Despite the growing body of knowledge on the performance of international assistance to national Security Sector Reform (SSR) processes accumulated through evaluations, there is still a lack of empirical evidence on what works, what does not, and why in the field of SSR.
In this context, DCAF seeks to raise critical questions on the approaches used to monitor and evaluate progress and provides recommendations for strengthening international approaches to monitoring, evaluating, and learning from international support to SSR on the basis of empirical research.
The lack of empirical evidence on what works, what does not, and why in the field of SSR is largely due to the limited public availability of evaluations as well as the lack of comprehensive studies that gather insights from a large sample of evaluations. To address this gap, DCAF compiled a database of over 100 publicly available evaluations in the area of SSR and conducted a comparative analysis of their methodological characteristics.
The research demonstrates that while SSR-related evaluations exist, their methodological rigour often varies considerably, and are not primarily designed to support learning. The study therefore raises questions about the confidence that can be placed on evaluation findings. It provides a number of entry points for strengthening the methodological approaches of SSR-related evaluations as a basis for moving towards improved learning from support.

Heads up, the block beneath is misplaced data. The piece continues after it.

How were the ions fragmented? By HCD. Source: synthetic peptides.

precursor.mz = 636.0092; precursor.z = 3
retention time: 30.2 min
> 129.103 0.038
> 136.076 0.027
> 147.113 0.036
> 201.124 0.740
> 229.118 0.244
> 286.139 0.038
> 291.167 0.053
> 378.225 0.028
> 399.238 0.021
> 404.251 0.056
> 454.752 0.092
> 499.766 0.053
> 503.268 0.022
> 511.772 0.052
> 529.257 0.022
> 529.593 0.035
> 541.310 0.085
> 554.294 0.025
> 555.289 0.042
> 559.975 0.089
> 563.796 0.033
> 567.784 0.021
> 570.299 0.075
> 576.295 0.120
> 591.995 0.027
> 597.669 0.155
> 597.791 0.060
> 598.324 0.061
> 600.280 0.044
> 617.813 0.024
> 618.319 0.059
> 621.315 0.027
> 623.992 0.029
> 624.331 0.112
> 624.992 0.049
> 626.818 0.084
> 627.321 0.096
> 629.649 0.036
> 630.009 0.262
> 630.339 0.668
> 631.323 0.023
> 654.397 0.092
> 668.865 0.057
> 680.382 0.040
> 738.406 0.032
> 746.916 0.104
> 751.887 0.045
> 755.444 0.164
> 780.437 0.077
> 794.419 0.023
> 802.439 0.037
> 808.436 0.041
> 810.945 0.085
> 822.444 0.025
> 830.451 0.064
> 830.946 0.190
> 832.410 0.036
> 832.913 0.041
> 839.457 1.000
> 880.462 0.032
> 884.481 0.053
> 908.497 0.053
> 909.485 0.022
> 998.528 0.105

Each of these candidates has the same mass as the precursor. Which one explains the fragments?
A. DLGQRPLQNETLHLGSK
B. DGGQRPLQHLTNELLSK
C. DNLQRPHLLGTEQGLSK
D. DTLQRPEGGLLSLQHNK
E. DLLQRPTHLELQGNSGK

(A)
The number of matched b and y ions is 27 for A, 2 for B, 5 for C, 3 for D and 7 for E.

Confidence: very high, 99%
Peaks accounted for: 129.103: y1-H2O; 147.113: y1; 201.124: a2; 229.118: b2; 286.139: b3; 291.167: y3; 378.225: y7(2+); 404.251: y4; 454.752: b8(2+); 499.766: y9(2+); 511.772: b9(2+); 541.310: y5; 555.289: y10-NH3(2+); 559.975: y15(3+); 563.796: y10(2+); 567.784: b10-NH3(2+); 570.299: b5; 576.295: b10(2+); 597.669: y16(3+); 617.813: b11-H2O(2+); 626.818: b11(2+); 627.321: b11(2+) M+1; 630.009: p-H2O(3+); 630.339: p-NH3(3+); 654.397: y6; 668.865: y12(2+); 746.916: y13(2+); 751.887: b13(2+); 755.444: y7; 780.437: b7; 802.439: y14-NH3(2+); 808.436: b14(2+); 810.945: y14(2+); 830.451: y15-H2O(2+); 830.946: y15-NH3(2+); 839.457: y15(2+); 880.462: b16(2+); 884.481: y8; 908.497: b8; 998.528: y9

This project has been funded with the support of the Folke Bernadotte Academy.
At the request of the UN’s Department of Peace Operations’ Office of Rule of Law and Security Institutions (OROLSI), DCAF undertook a project in 2012 seeking to better understand methodological approaches used by development and peacebuilding communities to measure impact, and how these could be applicable to measuring change in the area of rule of law and security institutions. This resulted in an SSR Paper mapping relevant approaches and methodologies to measuring impact of peacebuilding interventions on the Rule of Law and Security institutions.
The findings of the project were discussed with both UN and non-UN experts and practitioners at an expert workshop on "Measuring the Impact of Peacekeeping Missions on Rule of Law and Security Institutions" organized in 2012 by UN DPKO (now DPO), in collaboration with DCAF and with support from Switzerland and the UK. The objectives of the workshop were to seek advice on how to assess the impact of both headquarters and field-based rule of law and security institutions-related initiatives.
The workshop underlined that there is often much confusion among international actors on the meaning of the term ‘impact’ and highlighted avenues for improvement
Vincenza Scherrer, Deputy Head, Policy and Research Division (email@example.com)